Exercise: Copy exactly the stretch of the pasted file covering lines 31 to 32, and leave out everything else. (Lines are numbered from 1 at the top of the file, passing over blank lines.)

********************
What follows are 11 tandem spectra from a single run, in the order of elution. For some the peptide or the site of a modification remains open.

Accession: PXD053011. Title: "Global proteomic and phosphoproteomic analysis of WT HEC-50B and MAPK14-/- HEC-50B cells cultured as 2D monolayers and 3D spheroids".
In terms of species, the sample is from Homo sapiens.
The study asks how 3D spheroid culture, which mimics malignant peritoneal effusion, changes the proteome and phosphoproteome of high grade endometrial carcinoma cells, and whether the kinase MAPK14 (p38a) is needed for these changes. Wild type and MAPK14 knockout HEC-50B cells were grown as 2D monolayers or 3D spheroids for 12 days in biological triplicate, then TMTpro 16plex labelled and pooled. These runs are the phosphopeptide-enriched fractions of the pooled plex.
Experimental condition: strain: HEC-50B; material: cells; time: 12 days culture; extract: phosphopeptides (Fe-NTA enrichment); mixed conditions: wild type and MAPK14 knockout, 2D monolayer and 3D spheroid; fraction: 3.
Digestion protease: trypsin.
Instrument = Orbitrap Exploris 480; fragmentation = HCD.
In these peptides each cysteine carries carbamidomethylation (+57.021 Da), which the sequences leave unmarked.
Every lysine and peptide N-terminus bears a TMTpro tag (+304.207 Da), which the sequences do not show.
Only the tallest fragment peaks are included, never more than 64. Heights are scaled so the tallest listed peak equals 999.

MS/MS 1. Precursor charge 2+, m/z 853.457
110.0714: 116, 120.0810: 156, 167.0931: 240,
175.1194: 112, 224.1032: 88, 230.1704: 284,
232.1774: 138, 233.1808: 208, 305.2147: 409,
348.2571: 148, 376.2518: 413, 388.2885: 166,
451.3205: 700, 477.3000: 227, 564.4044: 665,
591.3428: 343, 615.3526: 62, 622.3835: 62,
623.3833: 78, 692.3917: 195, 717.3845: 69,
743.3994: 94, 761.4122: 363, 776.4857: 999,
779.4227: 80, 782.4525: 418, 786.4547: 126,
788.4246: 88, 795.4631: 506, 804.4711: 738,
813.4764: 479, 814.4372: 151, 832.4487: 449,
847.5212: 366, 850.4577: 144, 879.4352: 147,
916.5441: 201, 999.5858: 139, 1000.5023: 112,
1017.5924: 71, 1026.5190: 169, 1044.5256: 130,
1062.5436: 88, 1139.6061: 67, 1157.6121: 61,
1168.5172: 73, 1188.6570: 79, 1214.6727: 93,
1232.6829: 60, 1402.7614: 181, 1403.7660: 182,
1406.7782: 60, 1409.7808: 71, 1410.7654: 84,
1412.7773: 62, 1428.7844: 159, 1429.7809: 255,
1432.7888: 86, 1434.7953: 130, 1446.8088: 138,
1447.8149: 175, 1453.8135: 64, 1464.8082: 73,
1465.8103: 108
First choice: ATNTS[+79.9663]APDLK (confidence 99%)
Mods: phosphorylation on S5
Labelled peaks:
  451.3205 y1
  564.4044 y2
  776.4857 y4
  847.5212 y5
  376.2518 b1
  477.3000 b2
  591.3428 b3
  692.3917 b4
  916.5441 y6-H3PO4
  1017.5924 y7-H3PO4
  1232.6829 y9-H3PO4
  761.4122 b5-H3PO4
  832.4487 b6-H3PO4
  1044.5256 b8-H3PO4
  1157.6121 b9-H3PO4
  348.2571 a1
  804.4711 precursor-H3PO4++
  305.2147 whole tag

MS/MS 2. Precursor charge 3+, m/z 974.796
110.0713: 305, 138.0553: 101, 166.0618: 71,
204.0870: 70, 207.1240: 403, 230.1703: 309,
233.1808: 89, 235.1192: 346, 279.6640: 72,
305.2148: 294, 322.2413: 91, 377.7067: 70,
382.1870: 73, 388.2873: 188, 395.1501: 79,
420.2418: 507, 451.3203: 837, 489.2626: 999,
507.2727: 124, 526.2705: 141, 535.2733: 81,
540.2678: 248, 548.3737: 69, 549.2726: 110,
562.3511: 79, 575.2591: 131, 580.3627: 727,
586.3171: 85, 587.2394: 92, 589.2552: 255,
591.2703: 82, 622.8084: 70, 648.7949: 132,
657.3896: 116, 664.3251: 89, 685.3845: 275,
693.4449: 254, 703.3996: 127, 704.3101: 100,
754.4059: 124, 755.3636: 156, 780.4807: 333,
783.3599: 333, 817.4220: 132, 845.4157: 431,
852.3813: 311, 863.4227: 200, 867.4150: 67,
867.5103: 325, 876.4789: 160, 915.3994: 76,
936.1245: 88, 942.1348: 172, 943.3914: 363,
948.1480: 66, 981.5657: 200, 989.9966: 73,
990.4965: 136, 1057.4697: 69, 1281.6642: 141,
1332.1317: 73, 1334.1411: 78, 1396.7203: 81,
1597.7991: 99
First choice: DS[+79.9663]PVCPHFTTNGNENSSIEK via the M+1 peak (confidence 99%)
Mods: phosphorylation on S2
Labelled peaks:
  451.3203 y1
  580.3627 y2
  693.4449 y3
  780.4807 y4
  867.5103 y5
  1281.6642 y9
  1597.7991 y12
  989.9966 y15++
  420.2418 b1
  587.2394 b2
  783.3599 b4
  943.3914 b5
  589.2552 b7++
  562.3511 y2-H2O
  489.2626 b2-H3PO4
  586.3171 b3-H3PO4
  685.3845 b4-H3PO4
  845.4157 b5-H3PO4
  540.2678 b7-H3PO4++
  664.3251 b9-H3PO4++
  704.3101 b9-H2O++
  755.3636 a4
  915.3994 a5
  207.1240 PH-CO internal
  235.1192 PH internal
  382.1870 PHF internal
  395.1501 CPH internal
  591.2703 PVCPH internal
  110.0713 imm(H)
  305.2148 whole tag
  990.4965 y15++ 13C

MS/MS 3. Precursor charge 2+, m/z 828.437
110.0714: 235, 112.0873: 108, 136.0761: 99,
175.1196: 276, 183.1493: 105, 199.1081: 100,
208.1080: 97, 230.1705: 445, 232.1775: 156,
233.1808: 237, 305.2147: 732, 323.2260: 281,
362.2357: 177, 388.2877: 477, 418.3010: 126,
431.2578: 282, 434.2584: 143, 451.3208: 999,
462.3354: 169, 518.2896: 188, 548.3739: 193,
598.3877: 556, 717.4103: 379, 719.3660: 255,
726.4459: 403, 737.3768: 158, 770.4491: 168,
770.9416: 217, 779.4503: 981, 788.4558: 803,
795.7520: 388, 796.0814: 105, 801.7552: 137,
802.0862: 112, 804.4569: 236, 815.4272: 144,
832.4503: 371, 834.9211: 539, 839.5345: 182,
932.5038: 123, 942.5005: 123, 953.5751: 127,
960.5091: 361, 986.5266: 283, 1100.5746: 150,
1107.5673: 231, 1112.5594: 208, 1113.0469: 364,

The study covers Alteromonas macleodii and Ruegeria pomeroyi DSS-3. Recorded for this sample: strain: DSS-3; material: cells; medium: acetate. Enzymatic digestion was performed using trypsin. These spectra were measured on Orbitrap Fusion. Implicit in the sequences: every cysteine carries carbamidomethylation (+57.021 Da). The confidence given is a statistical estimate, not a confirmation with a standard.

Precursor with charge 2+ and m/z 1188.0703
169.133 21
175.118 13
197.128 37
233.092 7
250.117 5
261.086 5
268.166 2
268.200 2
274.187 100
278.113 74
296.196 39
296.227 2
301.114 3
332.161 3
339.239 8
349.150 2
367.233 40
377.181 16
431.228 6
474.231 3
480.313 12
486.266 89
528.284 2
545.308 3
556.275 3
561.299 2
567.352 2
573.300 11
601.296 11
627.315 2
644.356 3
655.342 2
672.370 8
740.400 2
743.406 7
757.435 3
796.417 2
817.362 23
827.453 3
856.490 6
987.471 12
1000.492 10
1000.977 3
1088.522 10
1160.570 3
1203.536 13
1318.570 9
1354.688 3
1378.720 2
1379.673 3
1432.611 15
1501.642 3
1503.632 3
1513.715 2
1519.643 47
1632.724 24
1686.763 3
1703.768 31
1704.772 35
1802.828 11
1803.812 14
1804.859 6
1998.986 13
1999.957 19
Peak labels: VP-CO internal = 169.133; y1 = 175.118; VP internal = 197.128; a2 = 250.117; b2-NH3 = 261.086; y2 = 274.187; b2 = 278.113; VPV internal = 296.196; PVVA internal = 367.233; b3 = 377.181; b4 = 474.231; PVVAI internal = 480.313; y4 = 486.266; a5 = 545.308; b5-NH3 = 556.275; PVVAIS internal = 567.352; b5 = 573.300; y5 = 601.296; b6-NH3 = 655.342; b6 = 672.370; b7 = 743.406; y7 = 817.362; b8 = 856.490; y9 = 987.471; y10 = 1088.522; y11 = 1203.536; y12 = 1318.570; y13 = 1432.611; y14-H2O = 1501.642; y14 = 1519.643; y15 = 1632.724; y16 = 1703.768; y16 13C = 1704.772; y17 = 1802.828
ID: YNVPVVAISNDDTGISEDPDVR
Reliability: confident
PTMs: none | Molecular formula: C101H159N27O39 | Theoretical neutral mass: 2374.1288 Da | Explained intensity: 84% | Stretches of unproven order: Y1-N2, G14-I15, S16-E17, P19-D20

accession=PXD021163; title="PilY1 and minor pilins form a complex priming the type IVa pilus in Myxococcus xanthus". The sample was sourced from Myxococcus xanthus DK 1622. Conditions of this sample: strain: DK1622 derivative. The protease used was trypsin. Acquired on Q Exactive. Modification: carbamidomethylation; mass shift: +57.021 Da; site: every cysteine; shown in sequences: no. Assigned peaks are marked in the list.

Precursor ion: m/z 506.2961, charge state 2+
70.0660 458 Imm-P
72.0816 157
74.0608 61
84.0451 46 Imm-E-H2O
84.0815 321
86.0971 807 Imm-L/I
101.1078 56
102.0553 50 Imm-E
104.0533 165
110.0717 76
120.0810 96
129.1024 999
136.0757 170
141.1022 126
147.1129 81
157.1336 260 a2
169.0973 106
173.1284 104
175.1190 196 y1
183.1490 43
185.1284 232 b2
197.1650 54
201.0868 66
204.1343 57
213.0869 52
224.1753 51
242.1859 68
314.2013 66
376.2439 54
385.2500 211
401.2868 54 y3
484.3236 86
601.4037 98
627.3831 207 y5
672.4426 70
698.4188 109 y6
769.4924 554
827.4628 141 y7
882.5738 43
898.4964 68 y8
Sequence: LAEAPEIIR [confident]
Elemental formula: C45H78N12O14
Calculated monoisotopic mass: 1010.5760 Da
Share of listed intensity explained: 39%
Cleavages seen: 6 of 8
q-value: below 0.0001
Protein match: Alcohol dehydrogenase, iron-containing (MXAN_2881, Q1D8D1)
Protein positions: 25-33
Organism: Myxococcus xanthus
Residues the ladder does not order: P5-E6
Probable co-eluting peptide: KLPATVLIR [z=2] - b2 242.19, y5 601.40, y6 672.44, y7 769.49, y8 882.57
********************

1432.7888: 86, 1434.7953: 130, 1446.8088: 138,
1447.8149: 175, 1453.8135: 64, 1464.8082: 73,